Comments about ‘Join the discussion: Does teacher tenure protect bad teachers or good schools?’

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Published: Friday, June 13 2014 7:01 p.m. MDT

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UtahBlueDevil
Durham, NC

Here is the problem I have with this. When my dad went through his career, he and his employer actually had a relationship, there was loyalty between employer and employee. He rode the rise of IBM. Upon my birth, he actually got a hand written not from "Pappa Watson".

Since that time, the contract between employer and employee has been nullified. With one of the world largest software companies I now partner with I was recently told that their average recruit lasts only 18 months. The age of having a career seems to all but be lost.

In high tech and other industries, some level of this has been the norm. Technology has been the binding force. But in education, it is a much more personal. My wife has been in education most of her life. Teaching is a relationship and trust based job. Turning teachers into commodities is a dangerous path for our kids. Rating a teacher year after year ignores the fact that their job success greatly depends on the random sampling of kids they inherit each year. Tenure, used properly, simply smooths out those outlyier years.

We need to be careful about turning people into widgets.

Steven S Jarvis
Orem, UT

Schools will slowly improve because of this ruling. Its important to note that the key problem of attracting and retaining quality teachers will still be a challenge. But at least schools will be able to weed out the truly bad ones in California. Giving a bad teacher students harms everybody.

BYUalum
South Jordan, UT

Every other profession is largely scrutinized on performance. Adjustments are made accordingly. Why should the education system be any different? Believe it or not, there are bad teachers out there who need to be terminated and who are protected by tenure. This is a fact and is why this ruling came to be. Without a doubt the good to excellent teachers will be upset by long-standing protection and job security.

Mike Richards
South Jordan, Utah

It looks like a win-win solution to me. Good teachers are in demand. Good teachers will have no problem keeping a job, and, more importantly, doing their job, which is to educate our children. Students will be assured that the teacher is qualified to be in the classroom, not because he has "survived" longer than other teachers, but because he is a good teacher.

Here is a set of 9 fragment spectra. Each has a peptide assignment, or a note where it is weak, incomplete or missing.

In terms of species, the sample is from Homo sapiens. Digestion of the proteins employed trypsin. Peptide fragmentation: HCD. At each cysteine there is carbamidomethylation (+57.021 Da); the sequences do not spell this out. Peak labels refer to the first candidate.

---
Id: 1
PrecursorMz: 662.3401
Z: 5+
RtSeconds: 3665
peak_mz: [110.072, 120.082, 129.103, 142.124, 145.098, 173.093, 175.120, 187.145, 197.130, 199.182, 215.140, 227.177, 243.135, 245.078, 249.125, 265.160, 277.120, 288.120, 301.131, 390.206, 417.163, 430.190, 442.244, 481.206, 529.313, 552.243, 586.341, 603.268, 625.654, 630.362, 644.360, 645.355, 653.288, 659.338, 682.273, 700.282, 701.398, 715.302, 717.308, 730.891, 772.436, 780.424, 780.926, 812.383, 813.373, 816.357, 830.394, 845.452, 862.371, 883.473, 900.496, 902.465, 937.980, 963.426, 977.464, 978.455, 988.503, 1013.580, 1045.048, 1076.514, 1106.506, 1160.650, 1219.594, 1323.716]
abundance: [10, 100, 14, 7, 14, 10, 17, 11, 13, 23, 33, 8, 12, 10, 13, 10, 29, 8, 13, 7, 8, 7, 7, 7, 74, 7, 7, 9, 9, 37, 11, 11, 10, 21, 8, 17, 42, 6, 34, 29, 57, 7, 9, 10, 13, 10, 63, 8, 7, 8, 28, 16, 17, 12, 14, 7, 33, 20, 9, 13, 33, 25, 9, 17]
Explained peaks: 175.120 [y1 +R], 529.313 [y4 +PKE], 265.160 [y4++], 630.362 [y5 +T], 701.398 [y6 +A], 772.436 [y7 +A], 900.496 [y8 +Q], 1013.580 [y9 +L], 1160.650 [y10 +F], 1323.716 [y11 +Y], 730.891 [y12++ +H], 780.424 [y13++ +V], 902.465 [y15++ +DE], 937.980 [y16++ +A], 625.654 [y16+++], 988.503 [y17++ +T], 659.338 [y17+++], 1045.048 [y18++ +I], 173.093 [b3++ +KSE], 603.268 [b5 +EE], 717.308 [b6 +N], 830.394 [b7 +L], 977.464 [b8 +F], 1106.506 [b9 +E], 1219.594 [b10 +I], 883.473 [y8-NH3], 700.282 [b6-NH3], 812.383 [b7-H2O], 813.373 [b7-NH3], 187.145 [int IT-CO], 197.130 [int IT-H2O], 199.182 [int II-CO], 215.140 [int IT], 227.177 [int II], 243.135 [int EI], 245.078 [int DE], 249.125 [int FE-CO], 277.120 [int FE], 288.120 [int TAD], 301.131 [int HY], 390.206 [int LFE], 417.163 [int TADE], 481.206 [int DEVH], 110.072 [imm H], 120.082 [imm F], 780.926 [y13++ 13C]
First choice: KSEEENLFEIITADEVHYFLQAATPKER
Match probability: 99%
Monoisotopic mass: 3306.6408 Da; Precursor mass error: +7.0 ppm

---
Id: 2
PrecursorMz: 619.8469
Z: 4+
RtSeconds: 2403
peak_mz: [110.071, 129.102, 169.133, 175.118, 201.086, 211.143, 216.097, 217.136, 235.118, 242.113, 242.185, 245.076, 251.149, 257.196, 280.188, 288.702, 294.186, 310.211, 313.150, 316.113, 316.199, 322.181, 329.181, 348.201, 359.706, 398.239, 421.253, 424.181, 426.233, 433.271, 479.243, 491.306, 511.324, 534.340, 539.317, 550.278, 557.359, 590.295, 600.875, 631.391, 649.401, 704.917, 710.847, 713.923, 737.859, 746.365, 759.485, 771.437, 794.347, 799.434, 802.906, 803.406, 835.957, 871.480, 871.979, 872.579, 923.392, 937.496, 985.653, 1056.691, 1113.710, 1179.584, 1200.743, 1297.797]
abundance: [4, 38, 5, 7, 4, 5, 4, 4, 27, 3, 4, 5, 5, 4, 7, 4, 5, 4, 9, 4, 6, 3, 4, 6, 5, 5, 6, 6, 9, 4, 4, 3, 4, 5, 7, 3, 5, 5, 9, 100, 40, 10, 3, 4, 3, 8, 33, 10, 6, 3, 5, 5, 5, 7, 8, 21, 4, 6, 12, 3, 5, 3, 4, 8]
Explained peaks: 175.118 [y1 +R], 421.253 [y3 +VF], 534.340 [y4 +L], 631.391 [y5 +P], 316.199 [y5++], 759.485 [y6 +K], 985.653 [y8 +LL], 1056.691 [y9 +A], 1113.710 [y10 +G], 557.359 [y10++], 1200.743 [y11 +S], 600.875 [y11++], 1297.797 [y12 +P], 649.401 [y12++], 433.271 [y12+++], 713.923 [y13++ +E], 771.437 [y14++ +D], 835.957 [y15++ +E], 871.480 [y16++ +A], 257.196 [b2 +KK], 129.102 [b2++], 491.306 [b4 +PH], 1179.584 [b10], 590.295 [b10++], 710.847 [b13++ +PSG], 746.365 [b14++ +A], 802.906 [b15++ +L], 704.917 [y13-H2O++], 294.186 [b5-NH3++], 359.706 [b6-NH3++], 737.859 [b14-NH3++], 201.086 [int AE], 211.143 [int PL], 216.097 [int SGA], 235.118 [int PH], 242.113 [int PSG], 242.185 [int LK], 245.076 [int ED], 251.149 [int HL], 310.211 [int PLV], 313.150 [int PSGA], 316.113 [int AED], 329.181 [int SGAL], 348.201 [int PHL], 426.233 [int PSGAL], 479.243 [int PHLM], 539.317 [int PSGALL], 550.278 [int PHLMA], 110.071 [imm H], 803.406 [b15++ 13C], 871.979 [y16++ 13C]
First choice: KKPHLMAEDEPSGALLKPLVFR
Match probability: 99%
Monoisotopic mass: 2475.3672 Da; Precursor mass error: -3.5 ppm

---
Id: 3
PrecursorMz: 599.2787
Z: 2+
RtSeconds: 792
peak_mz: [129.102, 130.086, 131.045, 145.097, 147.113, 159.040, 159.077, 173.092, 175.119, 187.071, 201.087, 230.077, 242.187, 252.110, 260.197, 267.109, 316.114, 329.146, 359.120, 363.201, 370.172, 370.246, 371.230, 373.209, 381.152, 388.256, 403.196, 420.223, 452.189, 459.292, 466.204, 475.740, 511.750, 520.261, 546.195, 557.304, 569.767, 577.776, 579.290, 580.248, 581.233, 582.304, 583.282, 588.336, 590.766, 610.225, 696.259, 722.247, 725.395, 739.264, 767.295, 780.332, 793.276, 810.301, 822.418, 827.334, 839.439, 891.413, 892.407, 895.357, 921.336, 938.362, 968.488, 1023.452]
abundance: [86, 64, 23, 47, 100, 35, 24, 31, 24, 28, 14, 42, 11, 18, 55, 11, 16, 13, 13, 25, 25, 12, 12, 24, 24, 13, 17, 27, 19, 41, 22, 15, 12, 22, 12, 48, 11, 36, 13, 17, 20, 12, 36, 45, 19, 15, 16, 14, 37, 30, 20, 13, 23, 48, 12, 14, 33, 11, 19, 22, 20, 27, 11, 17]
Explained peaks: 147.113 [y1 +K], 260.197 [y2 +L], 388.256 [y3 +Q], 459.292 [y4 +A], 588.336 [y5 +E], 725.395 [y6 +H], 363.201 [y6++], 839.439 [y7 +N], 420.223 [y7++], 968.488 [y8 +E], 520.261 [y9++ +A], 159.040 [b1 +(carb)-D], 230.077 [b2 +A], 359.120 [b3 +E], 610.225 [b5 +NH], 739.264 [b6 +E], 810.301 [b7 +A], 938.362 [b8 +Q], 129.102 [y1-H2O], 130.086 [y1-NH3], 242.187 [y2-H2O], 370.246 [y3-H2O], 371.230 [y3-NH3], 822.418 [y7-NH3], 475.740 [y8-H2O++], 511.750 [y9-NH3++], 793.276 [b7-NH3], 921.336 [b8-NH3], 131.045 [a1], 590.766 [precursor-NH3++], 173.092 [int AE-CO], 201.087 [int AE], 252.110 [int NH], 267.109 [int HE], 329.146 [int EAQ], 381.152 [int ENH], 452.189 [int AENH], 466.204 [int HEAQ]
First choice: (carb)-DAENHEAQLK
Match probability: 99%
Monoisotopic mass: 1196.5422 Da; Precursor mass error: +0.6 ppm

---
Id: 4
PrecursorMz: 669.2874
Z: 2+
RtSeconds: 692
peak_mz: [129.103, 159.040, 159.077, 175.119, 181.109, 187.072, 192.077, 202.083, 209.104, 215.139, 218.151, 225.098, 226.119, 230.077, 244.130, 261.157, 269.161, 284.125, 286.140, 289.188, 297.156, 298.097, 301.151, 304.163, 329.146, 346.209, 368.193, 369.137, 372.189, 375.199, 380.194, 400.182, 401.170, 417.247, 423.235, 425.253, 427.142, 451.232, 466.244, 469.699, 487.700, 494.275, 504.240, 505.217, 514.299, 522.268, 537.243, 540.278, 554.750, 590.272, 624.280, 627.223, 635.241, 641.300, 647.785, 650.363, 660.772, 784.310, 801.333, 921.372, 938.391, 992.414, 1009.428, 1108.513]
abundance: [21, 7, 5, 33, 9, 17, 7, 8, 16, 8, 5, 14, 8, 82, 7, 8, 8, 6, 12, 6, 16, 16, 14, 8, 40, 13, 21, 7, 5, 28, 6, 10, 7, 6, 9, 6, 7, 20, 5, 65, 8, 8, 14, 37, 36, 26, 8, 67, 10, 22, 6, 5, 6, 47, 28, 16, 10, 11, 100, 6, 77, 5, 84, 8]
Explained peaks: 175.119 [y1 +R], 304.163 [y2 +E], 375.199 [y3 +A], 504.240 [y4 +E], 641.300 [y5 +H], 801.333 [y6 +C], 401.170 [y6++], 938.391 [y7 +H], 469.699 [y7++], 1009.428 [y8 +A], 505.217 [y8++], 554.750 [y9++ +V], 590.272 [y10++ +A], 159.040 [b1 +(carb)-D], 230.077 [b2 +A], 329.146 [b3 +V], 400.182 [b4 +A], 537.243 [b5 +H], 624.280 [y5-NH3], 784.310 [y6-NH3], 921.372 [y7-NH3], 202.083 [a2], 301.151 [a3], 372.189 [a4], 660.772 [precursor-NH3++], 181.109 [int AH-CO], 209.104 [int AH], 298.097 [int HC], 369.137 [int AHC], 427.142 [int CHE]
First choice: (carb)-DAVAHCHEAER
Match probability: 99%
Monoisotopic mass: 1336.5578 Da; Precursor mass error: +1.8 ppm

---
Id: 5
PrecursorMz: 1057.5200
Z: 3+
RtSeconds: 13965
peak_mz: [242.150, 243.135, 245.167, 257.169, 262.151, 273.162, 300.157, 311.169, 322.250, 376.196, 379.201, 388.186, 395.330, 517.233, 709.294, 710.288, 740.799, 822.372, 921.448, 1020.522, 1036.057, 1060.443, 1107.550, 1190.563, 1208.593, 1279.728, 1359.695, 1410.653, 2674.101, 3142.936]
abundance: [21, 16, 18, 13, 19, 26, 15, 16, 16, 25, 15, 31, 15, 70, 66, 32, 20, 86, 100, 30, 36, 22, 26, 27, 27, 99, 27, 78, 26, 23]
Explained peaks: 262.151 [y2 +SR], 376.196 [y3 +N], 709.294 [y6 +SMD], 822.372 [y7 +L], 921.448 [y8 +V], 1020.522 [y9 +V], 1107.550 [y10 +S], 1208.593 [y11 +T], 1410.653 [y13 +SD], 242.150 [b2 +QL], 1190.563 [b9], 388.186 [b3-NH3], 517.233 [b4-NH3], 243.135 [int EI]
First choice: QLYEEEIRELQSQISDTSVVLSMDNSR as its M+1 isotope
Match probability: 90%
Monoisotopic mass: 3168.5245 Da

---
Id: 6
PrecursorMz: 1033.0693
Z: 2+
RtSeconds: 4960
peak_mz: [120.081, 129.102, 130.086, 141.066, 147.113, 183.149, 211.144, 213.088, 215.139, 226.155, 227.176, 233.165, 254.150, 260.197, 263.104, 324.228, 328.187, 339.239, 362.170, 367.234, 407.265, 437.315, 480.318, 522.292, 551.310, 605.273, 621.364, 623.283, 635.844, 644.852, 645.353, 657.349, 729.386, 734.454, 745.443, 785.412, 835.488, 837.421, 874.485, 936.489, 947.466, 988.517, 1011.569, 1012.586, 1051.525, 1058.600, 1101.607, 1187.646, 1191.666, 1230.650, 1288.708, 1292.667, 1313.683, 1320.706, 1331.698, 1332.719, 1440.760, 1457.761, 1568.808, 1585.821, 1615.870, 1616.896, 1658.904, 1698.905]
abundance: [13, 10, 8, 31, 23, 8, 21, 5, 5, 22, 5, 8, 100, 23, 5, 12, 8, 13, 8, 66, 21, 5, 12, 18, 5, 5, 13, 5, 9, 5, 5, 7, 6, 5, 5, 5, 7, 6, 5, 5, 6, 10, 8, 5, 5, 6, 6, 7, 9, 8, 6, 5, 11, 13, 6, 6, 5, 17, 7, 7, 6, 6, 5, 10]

The only people who will complain are the poor-quality teachers who could not pass a "merit" review.

Of all the teachers I had in school, there were only two that I would have preferred to have been reassigned. One was a 10th grade history teacher who gave us a reading assignment each day, and then left the classroom. The other was a 9th grade math teacher who turned the TV to channel 7 for our televised math lesson and then left the classroom. All of the other teachers cared about the students. Many of them spent time with me after school.

There's plenty of room for good teachers. Tenure isn't required.

Henry Drummond
San Jose, CA

I have found that "tenure" seems to be defined in drastically different ways depending on the institution. Where I have worked, being "non-tenured" meant you were on probation for three to seven years. Then a decision was made whether to allow you continuing status. If you passed you became "tenured" but that was not a promise of lifetime employment. You were still subject to being dismissed for cause. I have always had regular "post tenure reviews." I know plenty of tenured instructors who lost the jobs because of performance issues.

The systems I've worked under gave better pay to tenured faculty. There was also the promise that that non-tenured instructors would be laid off before tenured ones during economic downturns.

Under this situation you are rewarding good teachers but still requiring them to perform and getting rid of bad ones quickly.

My input would be to make sure systems of tenure do not guarantee someone employment regardless of job performance. But don't forget the other side of having "good teachers." You want to reward those who do perform.